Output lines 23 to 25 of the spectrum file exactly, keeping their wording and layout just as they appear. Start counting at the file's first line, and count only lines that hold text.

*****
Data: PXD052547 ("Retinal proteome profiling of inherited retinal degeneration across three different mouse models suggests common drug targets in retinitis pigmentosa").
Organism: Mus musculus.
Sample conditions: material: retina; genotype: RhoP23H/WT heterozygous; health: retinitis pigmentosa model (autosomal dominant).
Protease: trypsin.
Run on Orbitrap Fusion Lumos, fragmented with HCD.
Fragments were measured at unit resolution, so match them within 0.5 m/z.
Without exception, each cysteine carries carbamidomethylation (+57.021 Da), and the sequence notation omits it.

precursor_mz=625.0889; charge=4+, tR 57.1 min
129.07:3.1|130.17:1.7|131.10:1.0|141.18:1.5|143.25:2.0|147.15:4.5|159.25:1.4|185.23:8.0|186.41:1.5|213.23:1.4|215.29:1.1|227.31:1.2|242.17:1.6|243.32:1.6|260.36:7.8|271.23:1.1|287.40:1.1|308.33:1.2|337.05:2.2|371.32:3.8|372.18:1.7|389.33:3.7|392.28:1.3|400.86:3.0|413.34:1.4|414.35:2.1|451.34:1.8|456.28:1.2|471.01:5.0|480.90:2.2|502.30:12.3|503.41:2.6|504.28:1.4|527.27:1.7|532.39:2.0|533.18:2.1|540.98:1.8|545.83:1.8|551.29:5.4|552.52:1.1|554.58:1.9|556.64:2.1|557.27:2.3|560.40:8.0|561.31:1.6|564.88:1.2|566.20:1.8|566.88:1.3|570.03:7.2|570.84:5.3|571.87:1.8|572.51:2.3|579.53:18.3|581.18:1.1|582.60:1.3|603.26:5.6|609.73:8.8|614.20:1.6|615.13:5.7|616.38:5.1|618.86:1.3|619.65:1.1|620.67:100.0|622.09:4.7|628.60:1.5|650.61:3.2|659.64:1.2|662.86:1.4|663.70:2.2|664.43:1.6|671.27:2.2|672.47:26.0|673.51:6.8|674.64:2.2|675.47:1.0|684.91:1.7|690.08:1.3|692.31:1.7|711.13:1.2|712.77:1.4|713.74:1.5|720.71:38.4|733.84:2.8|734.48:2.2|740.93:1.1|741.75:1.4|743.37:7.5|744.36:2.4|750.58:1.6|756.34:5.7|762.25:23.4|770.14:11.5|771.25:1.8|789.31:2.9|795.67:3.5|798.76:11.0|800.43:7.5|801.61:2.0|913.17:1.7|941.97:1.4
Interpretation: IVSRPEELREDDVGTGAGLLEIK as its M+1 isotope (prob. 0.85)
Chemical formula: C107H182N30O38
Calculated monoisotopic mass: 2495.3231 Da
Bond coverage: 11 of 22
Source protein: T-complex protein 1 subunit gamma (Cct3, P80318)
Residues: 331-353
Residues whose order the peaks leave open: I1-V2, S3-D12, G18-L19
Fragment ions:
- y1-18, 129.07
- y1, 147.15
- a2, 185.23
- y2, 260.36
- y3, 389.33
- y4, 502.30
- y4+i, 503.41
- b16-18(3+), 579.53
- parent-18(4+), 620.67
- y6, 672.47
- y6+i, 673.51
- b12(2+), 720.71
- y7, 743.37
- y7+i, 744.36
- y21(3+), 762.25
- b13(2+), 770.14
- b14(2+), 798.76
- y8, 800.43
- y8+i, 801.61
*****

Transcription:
- y4, 502.30
- y4+i, 503.41
- b16-18(3+), 579.53